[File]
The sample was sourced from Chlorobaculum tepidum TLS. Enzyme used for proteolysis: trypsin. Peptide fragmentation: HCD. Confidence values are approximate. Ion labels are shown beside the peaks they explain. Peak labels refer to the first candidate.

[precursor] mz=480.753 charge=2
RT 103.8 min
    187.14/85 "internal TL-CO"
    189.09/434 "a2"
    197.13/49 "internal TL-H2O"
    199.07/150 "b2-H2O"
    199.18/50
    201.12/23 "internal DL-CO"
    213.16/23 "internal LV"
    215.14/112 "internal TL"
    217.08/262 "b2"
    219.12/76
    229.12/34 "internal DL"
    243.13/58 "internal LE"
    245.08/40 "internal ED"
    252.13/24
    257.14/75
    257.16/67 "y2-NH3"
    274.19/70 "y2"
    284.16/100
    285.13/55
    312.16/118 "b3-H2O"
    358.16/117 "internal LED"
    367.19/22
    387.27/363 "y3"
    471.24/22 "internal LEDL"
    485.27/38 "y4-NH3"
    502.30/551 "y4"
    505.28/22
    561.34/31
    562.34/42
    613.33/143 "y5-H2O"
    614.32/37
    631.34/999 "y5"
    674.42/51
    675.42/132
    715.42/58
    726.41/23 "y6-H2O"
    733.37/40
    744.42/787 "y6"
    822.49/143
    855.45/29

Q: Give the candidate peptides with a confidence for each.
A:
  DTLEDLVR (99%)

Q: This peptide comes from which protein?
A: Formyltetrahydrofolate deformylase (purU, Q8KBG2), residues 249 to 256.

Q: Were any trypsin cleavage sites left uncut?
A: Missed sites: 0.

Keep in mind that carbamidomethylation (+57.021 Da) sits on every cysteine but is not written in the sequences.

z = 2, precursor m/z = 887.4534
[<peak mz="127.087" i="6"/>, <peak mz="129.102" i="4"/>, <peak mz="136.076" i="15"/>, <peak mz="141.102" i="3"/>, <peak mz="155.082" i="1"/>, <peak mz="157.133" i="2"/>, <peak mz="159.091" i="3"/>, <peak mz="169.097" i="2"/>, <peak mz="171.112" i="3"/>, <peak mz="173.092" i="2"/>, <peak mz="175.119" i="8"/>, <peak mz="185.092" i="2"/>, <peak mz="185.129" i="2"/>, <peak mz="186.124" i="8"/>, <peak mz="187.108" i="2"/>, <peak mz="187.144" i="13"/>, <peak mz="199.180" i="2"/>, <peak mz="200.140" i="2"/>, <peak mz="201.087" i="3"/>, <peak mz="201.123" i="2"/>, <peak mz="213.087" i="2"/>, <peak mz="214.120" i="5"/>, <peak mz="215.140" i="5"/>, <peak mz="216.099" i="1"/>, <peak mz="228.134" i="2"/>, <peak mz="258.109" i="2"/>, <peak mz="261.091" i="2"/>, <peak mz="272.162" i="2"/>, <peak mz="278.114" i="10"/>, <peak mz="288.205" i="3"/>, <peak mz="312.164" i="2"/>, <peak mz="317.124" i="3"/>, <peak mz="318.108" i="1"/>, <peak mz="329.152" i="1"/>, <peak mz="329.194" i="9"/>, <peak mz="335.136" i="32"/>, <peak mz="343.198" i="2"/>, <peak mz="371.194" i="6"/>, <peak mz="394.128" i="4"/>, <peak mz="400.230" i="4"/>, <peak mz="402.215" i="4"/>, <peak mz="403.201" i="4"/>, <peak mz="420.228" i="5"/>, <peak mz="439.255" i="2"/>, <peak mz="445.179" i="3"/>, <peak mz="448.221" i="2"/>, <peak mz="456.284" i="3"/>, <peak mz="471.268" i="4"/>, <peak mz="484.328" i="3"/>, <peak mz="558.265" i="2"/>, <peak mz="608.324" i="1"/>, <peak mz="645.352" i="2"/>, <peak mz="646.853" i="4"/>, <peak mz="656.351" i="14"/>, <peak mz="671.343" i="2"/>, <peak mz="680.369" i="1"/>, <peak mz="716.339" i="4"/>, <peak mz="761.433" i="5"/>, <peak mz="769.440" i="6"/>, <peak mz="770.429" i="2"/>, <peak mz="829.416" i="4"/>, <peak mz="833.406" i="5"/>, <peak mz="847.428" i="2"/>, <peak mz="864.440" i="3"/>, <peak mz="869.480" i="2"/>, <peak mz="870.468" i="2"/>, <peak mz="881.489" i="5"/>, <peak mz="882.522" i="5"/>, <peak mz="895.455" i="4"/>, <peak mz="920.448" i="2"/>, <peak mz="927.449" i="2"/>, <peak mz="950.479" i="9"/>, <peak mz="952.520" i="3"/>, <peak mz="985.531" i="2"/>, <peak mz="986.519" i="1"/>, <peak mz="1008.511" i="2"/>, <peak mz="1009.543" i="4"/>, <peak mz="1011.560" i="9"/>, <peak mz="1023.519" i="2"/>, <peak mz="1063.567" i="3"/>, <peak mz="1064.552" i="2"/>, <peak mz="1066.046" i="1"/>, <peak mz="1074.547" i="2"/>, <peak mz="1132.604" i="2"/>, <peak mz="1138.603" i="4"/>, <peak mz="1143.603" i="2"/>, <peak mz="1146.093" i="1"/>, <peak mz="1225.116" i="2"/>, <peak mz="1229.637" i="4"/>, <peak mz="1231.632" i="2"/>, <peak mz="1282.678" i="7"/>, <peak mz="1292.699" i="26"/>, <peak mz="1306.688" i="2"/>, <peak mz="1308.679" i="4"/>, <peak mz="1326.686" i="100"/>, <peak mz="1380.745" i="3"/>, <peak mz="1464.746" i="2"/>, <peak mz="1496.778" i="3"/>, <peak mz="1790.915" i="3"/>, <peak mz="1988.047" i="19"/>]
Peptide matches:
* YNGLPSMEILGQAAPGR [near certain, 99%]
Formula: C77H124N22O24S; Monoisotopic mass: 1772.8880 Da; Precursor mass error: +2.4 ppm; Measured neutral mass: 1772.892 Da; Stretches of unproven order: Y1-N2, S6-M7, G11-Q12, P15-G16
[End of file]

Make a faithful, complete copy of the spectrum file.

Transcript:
The sample was sourced from Chlorobaculum tepidum TLS. Enzyme used for proteolysis: trypsin. Peptide fragmentation: HCD. Confidence values are approximate. Ion labels are shown beside the peaks they explain. Peak labels refer to the first candidate.

[precursor] mz=480.753 charge=2
RT 103.8 min
    187.14/85 "internal TL-CO"
    189.09/434 "a2"
    197.13/49 "internal TL-H2O"
    199.07/150 "b2-H2O"
    199.18/50
    201.12/23 "internal DL-CO"
    213.16/23 "internal LV"
    215.14/112 "internal TL"
    217.08/262 "b2"
    219.12/76
    229.12/34 "internal DL"
    243.13/58 "internal LE"
    245.08/40 "internal ED"
    252.13/24
    257.14/75
    257.16/67 "y2-NH3"
    274.19/70 "y2"
    284.16/100
    285.13/55
    312.16/118 "b3-H2O"
    358.16/117 "internal LED"
    367.19/22
    387.27/363 "y3"
    471.24/22 "internal LEDL"
    485.27/38 "y4-NH3"
    502.30/551 "y4"
    505.28/22
    561.34/31
    562.34/42
    613.33/143 "y5-H2O"
    614.32/37
    631.34/999 "y5"
    674.42/51
    675.42/132
    715.42/58
    726.41/23 "y6-H2O"
    733.37/40
    744.42/787 "y6"
    822.49/143
    855.45/29

Q: Give the candidate peptides with a confidence for each.
A:
  DTLEDLVR (99%)

Q: This peptide comes from which protein?
A: Formyltetrahydrofolate deformylase (purU, Q8KBG2), residues 249 to 256.

Q: Were any trypsin cleavage sites left uncut?
A: Missed sites: 0.

Keep in mind that carbamidomethylation (+57.021 Da) sits on every cysteine but is not written in the sequences.

z = 2, precursor m/z = 887.4534
[<peak mz="127.087" i="6"/>, <peak mz="129.102" i="4"/>, <peak mz="136.076" i="15"/>, <peak mz="141.102" i="3"/>, <peak mz="155.082" i="1"/>, <peak mz="157.133" i="2"/>, <peak mz="159.091" i="3"/>, <peak mz="169.097" i="2"/>, <peak mz="171.112" i="3"/>, <peak mz="173.092" i="2"/>, <peak mz="175.119" i="8"/>, <peak mz="185.092" i="2"/>, <peak mz="185.129" i="2"/>, <peak mz="186.124" i="8"/>, <peak mz="187.108" i="2"/>, <peak mz="187.144" i="13"/>, <peak mz="199.180" i="2"/>, <peak mz="200.140" i="2"/>, <peak mz="201.087" i="3"/>, <peak mz="201.123" i="2"/>, <peak mz="213.087" i="2"/>, <peak mz="214.120" i="5"/>, <peak mz="215.140" i="5"/>, <peak mz="216.099" i="1"/>, <peak mz="228.134" i="2"/>, <peak mz="258.109" i="2"/>, <peak mz="261.091" i="2"/>, <peak mz="272.162" i="2"/>, <peak mz="278.114" i="10"/>, <peak mz="288.205" i="3"/>, <peak mz="312.164" i="2"/>, <peak mz="317.124" i="3"/>, <peak mz="318.108" i="1"/>, <peak mz="329.152" i="1"/>, <peak mz="329.194" i="9"/>, <peak mz="335.136" i="32"/>, <peak mz="343.198" i="2"/>, <peak mz="371.194" i="6"/>, <peak mz="394.128" i="4"/>, <peak mz="400.230" i="4"/>, <peak mz="402.215" i="4"/>, <peak mz="403.201" i="4"/>, <peak mz="420.228" i="5"/>, <peak mz="439.255" i="2"/>, <peak mz="445.179" i="3"/>, <peak mz="448.221" i="2"/>, <peak mz="456.284" i="3"/>, <peak mz="471.268" i="4"/>, <peak mz="484.328" i="3"/>, <peak mz="558.265" i="2"/>, <peak mz="608.324" i="1"/>, <peak mz="645.352" i="2"/>, <peak mz="646.853" i="4"/>, <peak mz="656.351" i="14"/>, <peak mz="671.343" i="2"/>, <peak mz="680.369" i="1"/>, <peak mz="716.339" i="4"/>, <peak mz="761.433" i="5"/>, <peak mz="769.440" i="6"/>, <peak mz="770.429" i="2"/>, <peak mz="829.416" i="4"/>, <peak mz="833.406" i="5"/>, <peak mz="847.428" i="2"/>, <peak mz="864.440" i="3"/>, <peak mz="869.480" i="2"/>, <peak mz="870.468" i="2"/>, <peak mz="881.489" i="5"/>, <peak mz="882.522" i="5"/>, <peak mz="895.455" i="4"/>, <peak mz="920.448" i="2"/>, <peak mz="927.449" i="2"/>, <peak mz="950.479" i="9"/>, <peak mz="952.520" i="3"/>, <peak mz="985.531" i="2"/>, <peak mz="986.519" i="1"/>, <peak mz="1008.511" i="2"/>, <peak mz="1009.543" i="4"/>, <peak mz="1011.560" i="9"/>, <peak mz="1023.519" i="2"/>, <peak mz="1063.567" i="3"/>, <peak mz="1064.552" i="2"/>, <peak mz="1066.046" i="1"/>, <peak mz="1074.547" i="2"/>, <peak mz="1132.604" i="2"/>, <peak mz="1138.603" i="4"/>, <peak mz="1143.603" i="2"/>, <peak mz="1146.093" i="1"/>, <peak mz="1225.116" i="2"/>, <peak mz="1229.637" i="4"/>, <peak mz="1231.632" i="2"/>, <peak mz="1282.678" i="7"/>, <peak mz="1292.699" i="26"/>, <peak mz="1306.688" i="2"/>, <peak mz="1308.679" i="4"/>, <peak mz="1326.686" i="100"/>, <peak mz="1380.745" i="3"/>, <peak mz="1464.746" i="2"/>, <peak mz="1496.778" i="3"/>, <peak mz="1790.915" i="3"/>, <peak mz="1988.047" i="19"/>]
Peptide matches:
* YNGLPSMEILGQAAPGR [near certain, 99%]
Formula: C77H124N22O24S; Monoisotopic mass: 1772.8880 Da; Precursor mass error: +2.4 ppm; Measured neutral mass: 1772.892 Da; Stretches of unproven order: Y1-N2, S6-M7, G11-Q12, P15-G16